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Myrrh

Scientific Name(S): Commiphora molmol Engl. Synonymous with C. myrrha, C. abyssinica and other Commiphora species are used in commerce. Family: Burseraceae

Common Name(S): African myrrh, Somali Myrrh (C. molmol), Arabian and Yemen myrrh (C. abyssinica), myrrha, gum myrrh, bola, bal, bol, heerabol.

Botany: The Commiphora species that serve as sources of myrrh are trees that grow to heights of 30 feet. They are native to Africa and are found in the Red Sea region. A pale yellow-white viscous liquid exudes from natural cracks in the bark or from fissures cut intentionally to harvest the material. This exudate hardens into yellow-brown tears that weigh up to 250 g that form the basis of myrrh resin.

History: Myrrh has been used for centuries for diverse effects as an astringent, antiseptic, emmenagogue and antispasmodic. It also has been used to treat a variety of infectious diseases (including leprosy and syphilis), and to treat cancers. Myrrh played a key role in the religious ceremonies of the ancient Egyptians. It finds use in African, Middle Eastern and Chinese traditional medicine. Today, myrrh is used as a component of fragrances, and as an astringent in mouthwashes and gargles. It is sometimes used to flavor beverages and foods.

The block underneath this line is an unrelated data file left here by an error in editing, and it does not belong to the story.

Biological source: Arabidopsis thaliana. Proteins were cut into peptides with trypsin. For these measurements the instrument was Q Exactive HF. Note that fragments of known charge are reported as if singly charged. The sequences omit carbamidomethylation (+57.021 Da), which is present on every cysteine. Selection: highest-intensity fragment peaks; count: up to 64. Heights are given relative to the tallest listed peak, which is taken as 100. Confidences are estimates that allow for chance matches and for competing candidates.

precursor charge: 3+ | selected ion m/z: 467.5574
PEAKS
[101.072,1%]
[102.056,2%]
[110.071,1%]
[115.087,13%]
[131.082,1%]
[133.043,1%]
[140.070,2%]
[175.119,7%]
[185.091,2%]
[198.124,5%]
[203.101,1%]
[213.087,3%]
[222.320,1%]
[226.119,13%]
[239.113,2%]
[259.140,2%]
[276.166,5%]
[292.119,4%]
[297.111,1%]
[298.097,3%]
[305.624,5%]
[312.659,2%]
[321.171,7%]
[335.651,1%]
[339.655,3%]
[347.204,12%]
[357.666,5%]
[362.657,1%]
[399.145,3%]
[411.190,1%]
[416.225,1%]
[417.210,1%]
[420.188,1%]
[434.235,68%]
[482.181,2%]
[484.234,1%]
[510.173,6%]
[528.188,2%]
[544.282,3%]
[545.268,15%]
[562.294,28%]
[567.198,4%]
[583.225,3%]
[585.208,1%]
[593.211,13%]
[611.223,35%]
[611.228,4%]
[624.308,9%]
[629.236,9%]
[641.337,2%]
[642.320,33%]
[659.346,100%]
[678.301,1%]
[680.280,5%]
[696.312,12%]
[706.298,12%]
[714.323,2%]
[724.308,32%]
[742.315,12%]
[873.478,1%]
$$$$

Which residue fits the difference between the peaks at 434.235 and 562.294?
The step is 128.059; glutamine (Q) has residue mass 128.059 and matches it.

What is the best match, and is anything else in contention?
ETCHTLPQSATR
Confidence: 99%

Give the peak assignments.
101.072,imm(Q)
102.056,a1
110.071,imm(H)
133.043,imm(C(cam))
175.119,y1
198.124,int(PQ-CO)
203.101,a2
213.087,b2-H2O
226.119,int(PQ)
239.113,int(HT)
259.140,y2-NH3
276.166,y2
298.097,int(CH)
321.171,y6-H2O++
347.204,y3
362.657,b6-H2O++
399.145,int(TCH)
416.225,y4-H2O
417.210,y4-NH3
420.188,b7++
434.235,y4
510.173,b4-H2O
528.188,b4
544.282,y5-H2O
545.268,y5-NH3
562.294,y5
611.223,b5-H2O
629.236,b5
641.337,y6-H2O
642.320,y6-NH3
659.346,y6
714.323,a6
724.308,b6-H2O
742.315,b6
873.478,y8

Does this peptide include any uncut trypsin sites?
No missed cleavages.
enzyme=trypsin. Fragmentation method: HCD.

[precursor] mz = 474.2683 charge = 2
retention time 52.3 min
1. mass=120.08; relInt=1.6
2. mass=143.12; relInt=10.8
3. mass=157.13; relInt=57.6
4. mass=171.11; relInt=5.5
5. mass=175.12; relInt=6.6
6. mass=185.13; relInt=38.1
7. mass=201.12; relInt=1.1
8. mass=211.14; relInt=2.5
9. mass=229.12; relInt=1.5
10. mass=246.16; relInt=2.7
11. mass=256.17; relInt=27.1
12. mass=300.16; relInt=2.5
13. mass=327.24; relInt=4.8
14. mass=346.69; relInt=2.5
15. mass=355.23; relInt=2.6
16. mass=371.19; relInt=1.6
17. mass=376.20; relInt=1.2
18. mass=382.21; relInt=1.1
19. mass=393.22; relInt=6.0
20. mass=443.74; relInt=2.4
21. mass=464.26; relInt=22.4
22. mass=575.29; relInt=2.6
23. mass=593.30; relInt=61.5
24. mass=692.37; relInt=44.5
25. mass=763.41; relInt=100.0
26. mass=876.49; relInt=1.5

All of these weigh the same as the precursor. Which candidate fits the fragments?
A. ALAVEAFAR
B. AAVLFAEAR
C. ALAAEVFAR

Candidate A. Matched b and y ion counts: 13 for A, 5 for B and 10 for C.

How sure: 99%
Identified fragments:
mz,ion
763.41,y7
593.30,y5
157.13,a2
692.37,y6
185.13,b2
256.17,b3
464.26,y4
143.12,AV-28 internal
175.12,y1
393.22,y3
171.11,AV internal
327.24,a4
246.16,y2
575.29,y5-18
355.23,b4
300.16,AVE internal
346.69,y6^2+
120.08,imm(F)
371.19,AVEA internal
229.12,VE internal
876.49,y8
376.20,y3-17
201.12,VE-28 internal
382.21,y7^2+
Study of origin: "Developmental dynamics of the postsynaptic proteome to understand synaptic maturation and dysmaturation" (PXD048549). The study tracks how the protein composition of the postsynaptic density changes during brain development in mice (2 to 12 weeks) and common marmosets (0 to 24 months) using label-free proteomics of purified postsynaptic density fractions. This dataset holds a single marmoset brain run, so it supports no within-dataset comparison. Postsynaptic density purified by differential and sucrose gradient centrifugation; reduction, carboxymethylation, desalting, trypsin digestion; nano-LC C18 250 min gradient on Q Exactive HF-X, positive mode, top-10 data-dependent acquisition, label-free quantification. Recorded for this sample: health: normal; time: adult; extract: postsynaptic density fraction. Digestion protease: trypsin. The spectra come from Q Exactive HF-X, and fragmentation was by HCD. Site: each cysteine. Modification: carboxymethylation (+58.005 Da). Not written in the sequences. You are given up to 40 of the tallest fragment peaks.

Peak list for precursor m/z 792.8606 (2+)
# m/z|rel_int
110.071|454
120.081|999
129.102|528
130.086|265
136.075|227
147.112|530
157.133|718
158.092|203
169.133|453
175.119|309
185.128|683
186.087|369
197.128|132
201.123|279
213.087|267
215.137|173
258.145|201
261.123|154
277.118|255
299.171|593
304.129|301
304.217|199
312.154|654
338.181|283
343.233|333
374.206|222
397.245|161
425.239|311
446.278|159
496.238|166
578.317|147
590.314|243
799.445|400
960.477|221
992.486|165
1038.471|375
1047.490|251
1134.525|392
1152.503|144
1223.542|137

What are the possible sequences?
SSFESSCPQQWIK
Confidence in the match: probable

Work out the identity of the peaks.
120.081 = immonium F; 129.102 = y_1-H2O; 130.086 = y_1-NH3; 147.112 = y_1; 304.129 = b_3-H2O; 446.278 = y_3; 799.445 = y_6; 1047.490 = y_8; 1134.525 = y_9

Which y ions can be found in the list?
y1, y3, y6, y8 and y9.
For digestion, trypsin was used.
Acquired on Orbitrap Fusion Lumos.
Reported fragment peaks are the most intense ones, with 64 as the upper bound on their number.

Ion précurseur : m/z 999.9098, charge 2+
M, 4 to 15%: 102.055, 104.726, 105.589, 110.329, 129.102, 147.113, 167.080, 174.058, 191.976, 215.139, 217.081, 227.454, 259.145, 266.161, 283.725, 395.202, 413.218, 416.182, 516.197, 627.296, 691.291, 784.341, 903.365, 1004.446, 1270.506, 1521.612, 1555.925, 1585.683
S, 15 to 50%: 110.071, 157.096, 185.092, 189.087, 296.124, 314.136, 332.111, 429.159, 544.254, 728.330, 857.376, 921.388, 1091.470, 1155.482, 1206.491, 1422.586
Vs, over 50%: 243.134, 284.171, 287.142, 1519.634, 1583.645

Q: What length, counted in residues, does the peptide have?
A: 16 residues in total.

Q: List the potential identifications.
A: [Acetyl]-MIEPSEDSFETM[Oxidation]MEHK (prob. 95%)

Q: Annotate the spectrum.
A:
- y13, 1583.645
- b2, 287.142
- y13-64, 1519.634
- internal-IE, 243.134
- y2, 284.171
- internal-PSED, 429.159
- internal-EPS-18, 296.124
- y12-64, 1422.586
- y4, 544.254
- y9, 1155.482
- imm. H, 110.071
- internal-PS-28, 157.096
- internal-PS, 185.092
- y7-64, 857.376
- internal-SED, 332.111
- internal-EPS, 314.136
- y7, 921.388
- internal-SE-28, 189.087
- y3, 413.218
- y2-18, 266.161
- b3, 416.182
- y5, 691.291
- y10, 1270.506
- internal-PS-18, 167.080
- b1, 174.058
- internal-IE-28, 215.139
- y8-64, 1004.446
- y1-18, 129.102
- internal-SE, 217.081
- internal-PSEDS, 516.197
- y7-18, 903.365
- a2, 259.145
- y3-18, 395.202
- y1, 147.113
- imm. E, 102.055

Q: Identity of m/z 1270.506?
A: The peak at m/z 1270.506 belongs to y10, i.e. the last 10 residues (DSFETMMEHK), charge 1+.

Uses of Myrrh:

Myrrh has been used as a fragrance, flavoring, astringent, antiseptic, emmenagogue, antispasmodic, and treatment for cancer and infectious diseases.

Side Effects of Myrrh:

It has reportedly been associated with dermatitis.

Toxicology: Although myrrh is generally considered to be nonirritating, nonsensitizing and nonphototoxic to human and animal skins, several cases of dermatitis due to myrrh have been reported.

Summary: Myrrh is a fragrant plant exudate that has been used in traditional medicine and as part of religious ceremonies for thousands of years. Today, myrrh is used in fragrances and as a food flavoring. Myrrh posseses potentially useful pharmacologic activity, although the components that exert these actions have not been well characterized.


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